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NEWS
July 29, 2010
Julie Bernard O'Malley, 67, of Wyndmoor, a clinical psychologist, drowned Saturday, July 17, in Avalon, N.J. Dr. O'Malley, who was a strong swimmer, had gone for a swim in the early evening after lifeguards left the beach, said her sister, Olivia Bernard. Since 1992, Dr. O'Malley had had a practice in Chestnut Hill. She was a counselor at the Child Study Institute at Bryn Mawr College from 1984 to 1988 and then a staff psychologist at the Washington Square Institute in New York City for four years.
NEWS
May 27, 2010 | By Mari A. Schaefer INQUIRER STAFF WRITER
Kalai Herko took notice when her son, an Interboro High School senior, quietly slipped her a folded piece of paper. "Here, read this," he told her. "This" turned out to be an invitation sent out by the Delaware County school's administration announcing a workshop for parents and families after three teen suicides. Herko made it a priority to attend the Wednesday night session. But when she saw how sparse the attendance was - about 50 parents from a district of more than 3,600 students - the Glenolden mother of three was upset.
NEWS
April 17, 2010 | By Don Sapatkin INQUIRER STAFF WRITER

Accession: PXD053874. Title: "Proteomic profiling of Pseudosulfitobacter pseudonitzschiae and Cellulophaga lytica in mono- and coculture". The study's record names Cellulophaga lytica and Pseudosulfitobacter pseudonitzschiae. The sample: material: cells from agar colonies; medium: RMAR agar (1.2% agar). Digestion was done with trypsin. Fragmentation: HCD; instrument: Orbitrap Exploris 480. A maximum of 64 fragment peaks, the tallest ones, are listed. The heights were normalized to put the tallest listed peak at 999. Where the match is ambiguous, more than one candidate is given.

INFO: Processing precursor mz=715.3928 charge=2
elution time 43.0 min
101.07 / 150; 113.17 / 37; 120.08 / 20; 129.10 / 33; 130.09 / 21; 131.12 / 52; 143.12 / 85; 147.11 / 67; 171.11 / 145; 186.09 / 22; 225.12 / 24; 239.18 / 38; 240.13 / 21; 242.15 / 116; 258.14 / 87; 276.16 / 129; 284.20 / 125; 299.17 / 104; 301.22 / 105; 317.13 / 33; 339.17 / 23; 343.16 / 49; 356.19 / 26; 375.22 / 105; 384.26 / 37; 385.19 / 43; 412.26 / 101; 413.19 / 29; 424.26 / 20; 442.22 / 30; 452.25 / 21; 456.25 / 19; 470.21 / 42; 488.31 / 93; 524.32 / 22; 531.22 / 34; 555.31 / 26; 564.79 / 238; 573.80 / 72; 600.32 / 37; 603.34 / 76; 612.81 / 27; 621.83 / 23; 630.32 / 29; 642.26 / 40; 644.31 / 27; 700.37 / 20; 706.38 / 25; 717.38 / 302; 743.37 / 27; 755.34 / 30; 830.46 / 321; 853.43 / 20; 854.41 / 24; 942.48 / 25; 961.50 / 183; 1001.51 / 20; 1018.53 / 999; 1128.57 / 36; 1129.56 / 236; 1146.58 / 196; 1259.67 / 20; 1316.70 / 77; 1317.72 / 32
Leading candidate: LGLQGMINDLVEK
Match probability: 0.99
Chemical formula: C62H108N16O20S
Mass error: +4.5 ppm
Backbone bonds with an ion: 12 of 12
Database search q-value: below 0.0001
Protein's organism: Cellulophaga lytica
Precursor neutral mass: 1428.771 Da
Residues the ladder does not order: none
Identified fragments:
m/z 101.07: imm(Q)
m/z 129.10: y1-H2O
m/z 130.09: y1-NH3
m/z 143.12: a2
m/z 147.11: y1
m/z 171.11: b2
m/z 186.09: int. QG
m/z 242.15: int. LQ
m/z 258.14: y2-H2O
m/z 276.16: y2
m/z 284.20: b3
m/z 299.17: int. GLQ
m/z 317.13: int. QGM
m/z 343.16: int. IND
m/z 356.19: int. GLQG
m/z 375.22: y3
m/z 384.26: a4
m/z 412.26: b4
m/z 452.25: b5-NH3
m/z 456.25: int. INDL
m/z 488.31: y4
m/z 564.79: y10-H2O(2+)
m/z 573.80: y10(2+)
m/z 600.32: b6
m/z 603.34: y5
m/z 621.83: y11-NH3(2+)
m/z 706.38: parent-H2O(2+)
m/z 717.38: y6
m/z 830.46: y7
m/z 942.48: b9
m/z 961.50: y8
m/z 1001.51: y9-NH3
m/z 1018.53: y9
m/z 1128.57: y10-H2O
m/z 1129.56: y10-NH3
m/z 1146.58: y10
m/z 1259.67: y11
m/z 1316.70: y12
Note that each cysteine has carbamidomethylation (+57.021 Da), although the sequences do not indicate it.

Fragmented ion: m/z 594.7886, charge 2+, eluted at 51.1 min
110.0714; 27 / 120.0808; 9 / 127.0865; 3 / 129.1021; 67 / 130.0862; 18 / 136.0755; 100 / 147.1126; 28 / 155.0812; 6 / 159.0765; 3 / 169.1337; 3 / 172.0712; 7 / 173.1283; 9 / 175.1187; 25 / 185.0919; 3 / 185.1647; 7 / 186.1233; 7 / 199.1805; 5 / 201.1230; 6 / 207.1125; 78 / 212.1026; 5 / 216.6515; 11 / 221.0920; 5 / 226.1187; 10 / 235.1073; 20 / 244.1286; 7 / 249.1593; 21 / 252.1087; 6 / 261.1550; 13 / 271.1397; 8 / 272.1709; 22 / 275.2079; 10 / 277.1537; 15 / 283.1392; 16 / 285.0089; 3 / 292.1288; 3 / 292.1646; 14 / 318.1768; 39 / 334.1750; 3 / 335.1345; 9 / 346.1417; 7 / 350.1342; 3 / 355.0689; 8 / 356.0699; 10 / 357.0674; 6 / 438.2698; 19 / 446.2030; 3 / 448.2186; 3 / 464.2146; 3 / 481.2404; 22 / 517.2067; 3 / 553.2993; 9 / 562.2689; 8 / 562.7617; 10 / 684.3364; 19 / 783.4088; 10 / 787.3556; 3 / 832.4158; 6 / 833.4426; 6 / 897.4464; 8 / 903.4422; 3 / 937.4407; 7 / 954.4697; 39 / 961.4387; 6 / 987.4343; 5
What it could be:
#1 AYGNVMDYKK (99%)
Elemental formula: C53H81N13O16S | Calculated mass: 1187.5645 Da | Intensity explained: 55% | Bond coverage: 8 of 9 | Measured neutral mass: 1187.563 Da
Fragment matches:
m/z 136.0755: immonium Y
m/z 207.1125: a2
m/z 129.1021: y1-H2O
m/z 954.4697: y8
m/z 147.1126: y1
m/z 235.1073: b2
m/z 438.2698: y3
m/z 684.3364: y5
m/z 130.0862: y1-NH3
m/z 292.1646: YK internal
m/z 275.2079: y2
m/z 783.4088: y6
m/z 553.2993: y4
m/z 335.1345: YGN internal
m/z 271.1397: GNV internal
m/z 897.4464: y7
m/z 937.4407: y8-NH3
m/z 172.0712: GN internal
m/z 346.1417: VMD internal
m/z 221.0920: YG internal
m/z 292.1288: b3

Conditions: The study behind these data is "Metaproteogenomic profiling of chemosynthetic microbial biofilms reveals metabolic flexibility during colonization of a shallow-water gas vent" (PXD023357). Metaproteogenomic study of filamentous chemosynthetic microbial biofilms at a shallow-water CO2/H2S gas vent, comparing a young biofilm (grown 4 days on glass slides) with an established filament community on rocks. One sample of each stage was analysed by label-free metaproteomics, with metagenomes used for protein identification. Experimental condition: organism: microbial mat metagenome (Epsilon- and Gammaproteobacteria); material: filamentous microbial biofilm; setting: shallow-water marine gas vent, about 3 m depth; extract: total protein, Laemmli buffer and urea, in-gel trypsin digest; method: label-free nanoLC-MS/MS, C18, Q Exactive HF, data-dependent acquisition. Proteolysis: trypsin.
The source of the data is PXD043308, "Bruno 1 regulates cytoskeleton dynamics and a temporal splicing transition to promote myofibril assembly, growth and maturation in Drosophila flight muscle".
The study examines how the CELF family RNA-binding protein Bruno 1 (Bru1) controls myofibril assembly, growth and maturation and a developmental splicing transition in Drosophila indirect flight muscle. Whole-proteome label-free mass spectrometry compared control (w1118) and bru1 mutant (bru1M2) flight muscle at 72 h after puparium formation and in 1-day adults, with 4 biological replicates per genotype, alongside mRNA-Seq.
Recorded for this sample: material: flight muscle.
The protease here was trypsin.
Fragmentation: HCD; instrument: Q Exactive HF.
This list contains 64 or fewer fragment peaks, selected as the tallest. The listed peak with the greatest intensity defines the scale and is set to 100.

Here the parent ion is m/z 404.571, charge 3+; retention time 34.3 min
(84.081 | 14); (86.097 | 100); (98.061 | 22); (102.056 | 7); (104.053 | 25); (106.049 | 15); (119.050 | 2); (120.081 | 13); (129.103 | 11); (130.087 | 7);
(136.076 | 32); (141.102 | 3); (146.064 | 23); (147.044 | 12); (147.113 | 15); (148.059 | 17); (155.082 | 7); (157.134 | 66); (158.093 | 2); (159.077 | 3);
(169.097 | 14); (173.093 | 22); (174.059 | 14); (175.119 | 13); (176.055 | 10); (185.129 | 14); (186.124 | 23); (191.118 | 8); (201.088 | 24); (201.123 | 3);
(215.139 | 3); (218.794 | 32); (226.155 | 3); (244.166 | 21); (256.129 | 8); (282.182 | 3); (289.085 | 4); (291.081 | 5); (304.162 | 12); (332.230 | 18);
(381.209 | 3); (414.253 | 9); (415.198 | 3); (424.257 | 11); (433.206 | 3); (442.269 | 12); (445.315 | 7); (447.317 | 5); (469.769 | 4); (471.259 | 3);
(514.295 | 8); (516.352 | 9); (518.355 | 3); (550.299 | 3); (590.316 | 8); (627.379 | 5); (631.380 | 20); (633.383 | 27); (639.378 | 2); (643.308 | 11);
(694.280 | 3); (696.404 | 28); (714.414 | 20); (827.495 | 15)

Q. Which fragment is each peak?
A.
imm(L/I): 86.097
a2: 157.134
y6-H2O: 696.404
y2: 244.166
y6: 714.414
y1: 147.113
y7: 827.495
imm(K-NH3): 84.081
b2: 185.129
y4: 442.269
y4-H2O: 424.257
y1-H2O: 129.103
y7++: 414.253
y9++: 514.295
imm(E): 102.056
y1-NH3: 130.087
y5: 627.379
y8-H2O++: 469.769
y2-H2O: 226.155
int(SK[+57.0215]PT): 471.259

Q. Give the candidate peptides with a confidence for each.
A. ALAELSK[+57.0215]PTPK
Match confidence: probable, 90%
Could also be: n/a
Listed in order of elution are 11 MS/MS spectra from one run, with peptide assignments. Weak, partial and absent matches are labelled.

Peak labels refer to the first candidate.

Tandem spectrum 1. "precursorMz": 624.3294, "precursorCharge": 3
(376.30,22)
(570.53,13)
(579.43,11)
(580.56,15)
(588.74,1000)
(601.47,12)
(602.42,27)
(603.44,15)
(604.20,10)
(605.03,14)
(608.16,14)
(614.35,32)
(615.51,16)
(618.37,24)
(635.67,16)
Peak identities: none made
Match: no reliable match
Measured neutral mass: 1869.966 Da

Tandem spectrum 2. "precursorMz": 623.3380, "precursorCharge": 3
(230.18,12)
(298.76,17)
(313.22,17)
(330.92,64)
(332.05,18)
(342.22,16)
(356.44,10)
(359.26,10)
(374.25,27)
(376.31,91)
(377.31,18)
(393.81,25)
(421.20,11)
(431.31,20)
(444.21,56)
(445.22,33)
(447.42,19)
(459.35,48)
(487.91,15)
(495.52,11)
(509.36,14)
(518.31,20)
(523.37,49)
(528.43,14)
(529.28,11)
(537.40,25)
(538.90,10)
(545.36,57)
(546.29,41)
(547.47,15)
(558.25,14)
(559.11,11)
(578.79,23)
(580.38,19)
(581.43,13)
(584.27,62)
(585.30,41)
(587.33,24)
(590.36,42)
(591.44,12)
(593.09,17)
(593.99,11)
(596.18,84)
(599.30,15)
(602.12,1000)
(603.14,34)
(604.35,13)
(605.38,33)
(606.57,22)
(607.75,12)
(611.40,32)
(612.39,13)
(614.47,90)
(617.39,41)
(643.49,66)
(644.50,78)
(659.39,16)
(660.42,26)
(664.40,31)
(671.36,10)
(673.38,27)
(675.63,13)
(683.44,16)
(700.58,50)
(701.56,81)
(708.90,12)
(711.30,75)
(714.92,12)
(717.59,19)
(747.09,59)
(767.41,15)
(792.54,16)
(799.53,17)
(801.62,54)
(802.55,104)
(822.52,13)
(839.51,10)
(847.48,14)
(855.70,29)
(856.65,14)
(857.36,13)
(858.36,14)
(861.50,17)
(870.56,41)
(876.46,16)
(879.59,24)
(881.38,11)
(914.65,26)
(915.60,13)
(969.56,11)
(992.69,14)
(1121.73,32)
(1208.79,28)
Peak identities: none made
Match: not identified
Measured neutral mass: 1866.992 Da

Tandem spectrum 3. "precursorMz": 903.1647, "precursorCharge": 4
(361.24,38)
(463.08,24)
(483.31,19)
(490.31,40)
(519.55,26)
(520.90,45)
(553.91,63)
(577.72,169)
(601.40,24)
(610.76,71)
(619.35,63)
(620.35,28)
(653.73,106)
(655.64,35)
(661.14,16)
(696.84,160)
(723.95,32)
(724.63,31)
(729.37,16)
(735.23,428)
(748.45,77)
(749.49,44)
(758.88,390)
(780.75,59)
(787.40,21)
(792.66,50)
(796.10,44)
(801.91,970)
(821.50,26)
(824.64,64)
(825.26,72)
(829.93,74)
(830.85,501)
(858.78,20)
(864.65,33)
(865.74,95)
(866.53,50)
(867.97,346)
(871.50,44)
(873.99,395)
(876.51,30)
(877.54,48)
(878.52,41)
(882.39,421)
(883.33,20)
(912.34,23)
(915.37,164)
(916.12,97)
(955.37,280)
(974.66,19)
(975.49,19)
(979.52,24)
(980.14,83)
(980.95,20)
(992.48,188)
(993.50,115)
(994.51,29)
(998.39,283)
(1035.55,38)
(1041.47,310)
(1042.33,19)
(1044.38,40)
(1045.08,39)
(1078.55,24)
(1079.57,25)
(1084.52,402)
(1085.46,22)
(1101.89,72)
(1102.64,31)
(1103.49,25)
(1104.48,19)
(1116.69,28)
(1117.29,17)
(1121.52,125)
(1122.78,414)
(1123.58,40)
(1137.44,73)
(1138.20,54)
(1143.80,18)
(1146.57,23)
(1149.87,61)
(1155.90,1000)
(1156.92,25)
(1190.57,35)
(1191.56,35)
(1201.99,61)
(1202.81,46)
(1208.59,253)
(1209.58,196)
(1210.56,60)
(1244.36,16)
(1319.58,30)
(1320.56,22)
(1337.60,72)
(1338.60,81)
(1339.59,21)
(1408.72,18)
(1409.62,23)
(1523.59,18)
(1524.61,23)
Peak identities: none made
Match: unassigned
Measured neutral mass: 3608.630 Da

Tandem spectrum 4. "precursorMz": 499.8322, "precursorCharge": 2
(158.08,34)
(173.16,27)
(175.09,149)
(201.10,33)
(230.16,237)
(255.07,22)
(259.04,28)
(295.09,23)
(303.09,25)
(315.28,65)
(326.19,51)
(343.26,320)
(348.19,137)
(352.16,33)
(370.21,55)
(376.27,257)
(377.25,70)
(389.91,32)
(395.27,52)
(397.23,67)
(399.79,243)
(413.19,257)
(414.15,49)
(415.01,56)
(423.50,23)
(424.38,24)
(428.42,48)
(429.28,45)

A. Thomas McLellan, a former University of Pennsylvania psychologist whose appointment last year as the top federal official on addiction treatment was seen as signaling a major shift in drug policy, is planning to step down in July. Friends and colleagues said Friday that McLellan, who is known as a straight-talking, get-it-done kind of scientist, likes everything about the job except bureaucracy and politics. Unfortunately, his title is deputy director of the White House Office of National Drug Control Policy.
NEWS
December 27, 2009 | By Alfred Lubrano, Inquirer Staff Writer
How can people reinvent themselves after being laid off? A person might start by asking friends for an assessment of his or her strengths, said organizational psychologist Daniel Russell of Aon Corporation, a consulting firm. "What do people value about you that you never thought about?" he said. Russell also warned against panic, and its paralyzing effects. "When we're fearful, we get tunnel vision and tend to narrow our options," he said. "We lose our cognitive ability to scan the environment and evaluate options.
NEWS
December 14, 2009 | By Sally A. Downey INQUIRER STAFF WRITER
Martin Fishbein, 73, of Center City, an influential social psychologist who was active with AIDS prevention, died of a heart attack Nov. 27 at Royal Free Hampstead Hospital in London. Dr. Fishbein was director of the health communication program in the Public Policy Center of the Annenberg School for Communication at the University of Pennsylvania. Dr. Fishbein, who had been at Penn since 1997, studied the role of attitudes and social norms to understand why people engage in certain behaviors.
NEWS
October 7, 2009 | By Kristin E. Holmes INQUIRER STAFF WRITER